A Museum devoted to the art and history of gardening has been re-designed and re-housed inside a medieval church adjacent to Lambeth Palace on the River Thames in London. The Garden Museum (formerly the Museum of Garden History) opened it's doors in November 2008, having undergone a dramatic transformation.
The historic structure has been respected and the new elements of the museum are entirely freestanding so that the ancient fabric of the church is untouched. This type of structure is known as a "Belvedere."
In October 2007 a competition was held for the design of a new interior and the winning company was London based architects Dow Jones, who commissioned Mindseye to deliver the lighting scheme for the dramatic building within a building.
Visitors are welcomed to a newly designed interior with a sequence of individual spaces for exhibitions, the permanent collection, education, a cafe and a shop. This free standing timber structure, or Belvedere, creates a contemporary space which includes the first gallery in Britain for exhibitions in garden design.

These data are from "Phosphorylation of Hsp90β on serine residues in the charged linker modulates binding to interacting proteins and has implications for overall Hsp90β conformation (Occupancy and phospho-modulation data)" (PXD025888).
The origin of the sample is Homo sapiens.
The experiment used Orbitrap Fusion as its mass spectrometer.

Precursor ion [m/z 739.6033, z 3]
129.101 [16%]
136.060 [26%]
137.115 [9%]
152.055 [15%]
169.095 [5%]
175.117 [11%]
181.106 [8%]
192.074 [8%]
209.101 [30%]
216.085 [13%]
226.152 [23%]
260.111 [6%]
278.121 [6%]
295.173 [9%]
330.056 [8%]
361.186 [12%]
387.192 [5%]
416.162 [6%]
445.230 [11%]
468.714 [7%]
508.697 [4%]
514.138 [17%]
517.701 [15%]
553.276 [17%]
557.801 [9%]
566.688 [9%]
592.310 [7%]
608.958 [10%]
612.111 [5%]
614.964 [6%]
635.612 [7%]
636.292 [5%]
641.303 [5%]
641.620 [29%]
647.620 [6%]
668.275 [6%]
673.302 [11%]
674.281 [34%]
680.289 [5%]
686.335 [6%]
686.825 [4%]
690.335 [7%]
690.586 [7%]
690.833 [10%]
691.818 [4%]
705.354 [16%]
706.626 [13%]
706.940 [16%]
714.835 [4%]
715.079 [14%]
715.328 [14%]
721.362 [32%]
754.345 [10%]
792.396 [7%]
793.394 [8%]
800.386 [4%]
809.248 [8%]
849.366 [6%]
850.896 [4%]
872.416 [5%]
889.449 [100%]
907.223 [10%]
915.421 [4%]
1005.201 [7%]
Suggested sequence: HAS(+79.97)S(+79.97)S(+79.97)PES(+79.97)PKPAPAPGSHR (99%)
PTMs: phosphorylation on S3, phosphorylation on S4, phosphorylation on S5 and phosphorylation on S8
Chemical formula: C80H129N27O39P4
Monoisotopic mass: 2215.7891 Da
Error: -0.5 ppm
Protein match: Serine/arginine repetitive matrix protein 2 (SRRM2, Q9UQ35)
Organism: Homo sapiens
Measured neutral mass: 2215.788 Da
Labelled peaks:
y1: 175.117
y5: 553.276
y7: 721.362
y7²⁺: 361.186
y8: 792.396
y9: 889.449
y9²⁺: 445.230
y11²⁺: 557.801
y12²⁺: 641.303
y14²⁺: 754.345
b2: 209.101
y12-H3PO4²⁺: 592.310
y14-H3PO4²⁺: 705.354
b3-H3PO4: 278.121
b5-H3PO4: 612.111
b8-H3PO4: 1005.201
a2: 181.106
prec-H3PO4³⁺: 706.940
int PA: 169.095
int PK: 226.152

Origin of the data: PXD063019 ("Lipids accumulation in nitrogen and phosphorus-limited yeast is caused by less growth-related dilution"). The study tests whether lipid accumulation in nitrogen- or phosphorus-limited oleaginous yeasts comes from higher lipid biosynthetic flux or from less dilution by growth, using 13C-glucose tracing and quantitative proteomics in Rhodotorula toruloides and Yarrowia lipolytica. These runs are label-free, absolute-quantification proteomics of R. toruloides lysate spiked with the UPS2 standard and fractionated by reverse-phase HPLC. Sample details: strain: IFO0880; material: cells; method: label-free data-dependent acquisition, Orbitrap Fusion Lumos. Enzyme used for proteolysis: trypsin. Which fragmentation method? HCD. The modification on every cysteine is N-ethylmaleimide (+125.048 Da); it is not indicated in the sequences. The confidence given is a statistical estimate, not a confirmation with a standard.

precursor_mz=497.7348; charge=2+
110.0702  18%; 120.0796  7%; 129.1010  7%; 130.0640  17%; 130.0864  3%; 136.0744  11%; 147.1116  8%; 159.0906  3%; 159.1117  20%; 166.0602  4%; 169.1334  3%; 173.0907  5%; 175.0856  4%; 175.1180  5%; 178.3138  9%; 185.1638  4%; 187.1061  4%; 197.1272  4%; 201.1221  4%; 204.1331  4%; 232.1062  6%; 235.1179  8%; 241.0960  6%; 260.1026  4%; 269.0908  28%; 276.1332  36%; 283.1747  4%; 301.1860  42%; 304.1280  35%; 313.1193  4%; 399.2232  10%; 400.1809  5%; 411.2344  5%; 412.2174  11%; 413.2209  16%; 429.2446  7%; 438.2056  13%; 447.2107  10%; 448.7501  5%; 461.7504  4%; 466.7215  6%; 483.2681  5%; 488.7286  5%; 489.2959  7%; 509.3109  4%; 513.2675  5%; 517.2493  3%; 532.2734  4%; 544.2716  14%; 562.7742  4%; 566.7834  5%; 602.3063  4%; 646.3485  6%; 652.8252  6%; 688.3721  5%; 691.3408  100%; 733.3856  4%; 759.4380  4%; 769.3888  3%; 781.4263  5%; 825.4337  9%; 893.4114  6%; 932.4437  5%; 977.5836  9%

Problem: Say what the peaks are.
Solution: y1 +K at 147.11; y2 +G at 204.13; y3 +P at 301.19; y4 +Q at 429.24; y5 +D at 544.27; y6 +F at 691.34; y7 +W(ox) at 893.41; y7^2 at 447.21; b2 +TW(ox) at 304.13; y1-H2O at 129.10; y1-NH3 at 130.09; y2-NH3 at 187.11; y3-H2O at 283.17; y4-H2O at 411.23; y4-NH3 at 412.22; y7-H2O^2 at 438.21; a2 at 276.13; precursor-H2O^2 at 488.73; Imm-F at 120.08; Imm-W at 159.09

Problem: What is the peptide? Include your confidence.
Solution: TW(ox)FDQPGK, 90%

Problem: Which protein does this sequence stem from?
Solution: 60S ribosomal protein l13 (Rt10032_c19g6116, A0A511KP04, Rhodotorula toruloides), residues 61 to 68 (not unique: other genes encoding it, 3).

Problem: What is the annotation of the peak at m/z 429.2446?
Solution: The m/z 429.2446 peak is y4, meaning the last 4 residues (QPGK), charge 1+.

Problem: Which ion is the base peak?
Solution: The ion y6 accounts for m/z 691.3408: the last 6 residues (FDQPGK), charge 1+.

The lighting essentially falls into two categories: lighting within the Belvedere and lighting attached to the church building but lighting onto the Belvedere. The architect had a strong sense of what the latter should be like, so Mindseye simply helped to develop the specification to ensure maximum energy efficiency and advised on target light levels and the set out required to achieve them. A simple but elegant result was achieved. Where lighting has been incorporated within the flexible exhibition space and learning space within the Belvedere, more specific solutions were required, including track mounted spotlights, wall wash luminaires, ambient lighting, and a lighting control system to allow different pre-set scenes to be recalled.
Mindseye also provided consultancy advice for the main areas of the museum; a series of energy saver Par38 lamps are suspended from the timber ceiling on a regular grid.